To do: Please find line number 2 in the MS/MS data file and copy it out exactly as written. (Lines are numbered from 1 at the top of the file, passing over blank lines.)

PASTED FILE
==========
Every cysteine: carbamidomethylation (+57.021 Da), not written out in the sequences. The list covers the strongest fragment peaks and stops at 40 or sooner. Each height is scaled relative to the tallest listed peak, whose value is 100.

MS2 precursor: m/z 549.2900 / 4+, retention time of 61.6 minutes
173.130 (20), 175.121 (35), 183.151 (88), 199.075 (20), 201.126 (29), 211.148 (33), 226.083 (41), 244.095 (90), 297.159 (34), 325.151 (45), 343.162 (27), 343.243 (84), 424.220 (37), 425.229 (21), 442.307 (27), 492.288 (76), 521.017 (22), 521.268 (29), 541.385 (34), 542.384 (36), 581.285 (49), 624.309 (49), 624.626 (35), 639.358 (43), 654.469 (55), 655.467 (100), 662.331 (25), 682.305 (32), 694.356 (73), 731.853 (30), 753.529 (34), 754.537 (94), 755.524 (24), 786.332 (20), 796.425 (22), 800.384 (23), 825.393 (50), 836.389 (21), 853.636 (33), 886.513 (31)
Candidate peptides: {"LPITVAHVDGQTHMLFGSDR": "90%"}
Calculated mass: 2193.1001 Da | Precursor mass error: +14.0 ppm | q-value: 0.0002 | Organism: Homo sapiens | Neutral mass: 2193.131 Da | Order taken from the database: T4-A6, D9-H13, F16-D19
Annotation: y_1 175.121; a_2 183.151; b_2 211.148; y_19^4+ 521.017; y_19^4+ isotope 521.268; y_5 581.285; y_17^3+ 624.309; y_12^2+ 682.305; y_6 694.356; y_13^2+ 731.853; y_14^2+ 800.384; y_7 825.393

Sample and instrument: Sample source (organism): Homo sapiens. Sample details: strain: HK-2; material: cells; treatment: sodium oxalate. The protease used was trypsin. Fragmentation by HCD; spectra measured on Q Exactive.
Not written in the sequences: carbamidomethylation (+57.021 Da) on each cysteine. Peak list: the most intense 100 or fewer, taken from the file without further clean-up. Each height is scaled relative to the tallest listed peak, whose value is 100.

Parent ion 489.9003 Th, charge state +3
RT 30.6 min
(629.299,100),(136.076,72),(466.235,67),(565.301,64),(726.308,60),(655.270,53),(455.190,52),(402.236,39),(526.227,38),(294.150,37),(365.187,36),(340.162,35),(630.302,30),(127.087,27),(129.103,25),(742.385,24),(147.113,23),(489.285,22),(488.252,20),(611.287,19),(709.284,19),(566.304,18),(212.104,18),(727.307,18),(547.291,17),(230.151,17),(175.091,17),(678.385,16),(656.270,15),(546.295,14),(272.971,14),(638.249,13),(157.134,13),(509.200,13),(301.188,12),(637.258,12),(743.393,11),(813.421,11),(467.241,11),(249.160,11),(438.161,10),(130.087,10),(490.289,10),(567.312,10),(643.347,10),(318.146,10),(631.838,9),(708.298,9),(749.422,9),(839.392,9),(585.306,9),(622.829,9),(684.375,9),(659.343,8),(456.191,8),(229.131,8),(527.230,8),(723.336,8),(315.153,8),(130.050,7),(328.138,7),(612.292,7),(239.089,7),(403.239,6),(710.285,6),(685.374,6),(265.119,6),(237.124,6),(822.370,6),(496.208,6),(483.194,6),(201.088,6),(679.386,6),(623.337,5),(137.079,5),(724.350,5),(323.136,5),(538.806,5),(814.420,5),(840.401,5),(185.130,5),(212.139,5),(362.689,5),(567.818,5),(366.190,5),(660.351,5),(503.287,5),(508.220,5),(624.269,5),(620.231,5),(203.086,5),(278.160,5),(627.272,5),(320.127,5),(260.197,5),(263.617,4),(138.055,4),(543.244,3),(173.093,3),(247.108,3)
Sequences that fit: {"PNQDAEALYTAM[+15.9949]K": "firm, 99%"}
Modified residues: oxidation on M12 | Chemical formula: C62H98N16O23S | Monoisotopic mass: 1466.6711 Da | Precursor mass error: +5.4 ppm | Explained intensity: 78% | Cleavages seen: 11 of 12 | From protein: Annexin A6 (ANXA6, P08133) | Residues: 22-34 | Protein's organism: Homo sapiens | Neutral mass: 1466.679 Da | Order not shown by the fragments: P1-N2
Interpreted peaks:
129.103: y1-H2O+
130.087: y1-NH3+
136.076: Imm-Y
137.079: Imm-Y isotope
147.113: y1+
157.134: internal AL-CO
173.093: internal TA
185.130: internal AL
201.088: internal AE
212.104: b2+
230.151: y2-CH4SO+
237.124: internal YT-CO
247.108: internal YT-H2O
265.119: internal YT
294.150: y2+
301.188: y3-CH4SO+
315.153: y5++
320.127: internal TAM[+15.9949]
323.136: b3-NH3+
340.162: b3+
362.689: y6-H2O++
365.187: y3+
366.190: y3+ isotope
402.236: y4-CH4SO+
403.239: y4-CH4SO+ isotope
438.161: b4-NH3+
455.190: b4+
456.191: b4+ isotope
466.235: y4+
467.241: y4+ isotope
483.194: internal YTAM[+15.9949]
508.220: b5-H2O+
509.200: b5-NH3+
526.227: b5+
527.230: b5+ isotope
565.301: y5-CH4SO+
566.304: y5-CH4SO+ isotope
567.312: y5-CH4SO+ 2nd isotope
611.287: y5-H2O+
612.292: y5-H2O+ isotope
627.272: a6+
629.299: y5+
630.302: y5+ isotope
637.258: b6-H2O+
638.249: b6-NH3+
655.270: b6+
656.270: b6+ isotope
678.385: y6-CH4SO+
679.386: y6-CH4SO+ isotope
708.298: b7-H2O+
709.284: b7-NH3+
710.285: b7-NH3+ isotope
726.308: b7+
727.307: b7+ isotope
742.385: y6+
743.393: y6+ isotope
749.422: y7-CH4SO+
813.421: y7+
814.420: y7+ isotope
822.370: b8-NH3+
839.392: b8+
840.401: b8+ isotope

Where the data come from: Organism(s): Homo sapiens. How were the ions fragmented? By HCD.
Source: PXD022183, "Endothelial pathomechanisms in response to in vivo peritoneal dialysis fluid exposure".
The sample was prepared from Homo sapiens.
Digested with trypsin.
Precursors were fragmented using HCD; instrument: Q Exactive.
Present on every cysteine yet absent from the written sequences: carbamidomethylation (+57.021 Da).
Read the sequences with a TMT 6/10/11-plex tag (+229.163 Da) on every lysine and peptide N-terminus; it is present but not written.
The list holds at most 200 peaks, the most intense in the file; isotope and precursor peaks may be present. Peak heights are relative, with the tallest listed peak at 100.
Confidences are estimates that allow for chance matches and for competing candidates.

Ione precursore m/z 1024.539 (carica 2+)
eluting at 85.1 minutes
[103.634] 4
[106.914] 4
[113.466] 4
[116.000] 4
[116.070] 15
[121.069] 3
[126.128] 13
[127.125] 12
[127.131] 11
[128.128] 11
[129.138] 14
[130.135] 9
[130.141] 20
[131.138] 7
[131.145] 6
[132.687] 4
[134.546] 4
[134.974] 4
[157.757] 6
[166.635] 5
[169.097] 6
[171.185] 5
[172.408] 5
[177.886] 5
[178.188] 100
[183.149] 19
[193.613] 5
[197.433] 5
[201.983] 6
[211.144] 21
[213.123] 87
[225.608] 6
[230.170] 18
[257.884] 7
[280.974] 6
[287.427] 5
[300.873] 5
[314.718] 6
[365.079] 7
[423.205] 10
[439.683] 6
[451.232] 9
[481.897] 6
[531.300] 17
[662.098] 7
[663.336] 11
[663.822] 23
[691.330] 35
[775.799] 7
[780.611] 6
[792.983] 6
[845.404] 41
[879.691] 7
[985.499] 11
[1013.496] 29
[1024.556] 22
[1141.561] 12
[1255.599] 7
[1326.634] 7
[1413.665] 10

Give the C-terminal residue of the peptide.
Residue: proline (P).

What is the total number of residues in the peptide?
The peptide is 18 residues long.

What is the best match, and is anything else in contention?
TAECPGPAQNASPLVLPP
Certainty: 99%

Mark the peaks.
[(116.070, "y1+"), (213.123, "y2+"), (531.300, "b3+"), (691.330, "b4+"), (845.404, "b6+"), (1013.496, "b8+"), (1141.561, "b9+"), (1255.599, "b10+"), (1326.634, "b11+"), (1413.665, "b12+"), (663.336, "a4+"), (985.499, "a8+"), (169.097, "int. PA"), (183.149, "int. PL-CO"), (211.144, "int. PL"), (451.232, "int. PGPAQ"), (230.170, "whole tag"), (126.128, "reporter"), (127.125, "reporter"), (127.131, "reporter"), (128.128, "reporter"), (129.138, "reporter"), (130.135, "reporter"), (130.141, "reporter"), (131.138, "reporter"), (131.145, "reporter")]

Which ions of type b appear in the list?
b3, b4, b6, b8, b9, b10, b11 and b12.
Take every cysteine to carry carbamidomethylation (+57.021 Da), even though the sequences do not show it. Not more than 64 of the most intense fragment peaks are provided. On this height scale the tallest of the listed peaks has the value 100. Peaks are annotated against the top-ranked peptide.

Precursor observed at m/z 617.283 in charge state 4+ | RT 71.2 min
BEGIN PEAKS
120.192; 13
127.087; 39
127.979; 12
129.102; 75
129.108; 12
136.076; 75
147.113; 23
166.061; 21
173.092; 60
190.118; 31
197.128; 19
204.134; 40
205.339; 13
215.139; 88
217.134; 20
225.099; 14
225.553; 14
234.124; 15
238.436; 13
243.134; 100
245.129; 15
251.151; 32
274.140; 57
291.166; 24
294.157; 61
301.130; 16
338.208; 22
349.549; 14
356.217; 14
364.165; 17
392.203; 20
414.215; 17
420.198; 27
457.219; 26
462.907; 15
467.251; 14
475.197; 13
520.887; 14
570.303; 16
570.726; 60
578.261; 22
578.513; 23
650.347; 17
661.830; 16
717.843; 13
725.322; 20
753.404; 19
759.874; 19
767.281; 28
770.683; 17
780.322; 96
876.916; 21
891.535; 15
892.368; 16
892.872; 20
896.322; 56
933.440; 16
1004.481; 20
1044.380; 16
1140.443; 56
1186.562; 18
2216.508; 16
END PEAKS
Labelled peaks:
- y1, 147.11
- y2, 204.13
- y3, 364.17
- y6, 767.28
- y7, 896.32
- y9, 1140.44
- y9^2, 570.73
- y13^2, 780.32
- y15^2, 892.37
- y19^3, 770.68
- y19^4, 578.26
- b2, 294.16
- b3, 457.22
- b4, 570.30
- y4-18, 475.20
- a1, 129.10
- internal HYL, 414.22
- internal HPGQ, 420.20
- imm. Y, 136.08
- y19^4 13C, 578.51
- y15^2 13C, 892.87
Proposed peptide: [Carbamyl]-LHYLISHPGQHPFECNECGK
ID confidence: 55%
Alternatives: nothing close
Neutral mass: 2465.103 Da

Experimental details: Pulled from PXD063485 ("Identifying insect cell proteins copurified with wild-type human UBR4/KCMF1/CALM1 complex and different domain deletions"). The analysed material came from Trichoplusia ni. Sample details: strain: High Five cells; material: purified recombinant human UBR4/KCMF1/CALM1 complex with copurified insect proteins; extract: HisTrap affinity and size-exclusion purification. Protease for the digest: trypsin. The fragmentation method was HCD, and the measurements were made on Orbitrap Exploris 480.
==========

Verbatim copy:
MS2 precursor: m/z 549.2900 / 4+, retention time of 61.6 minutes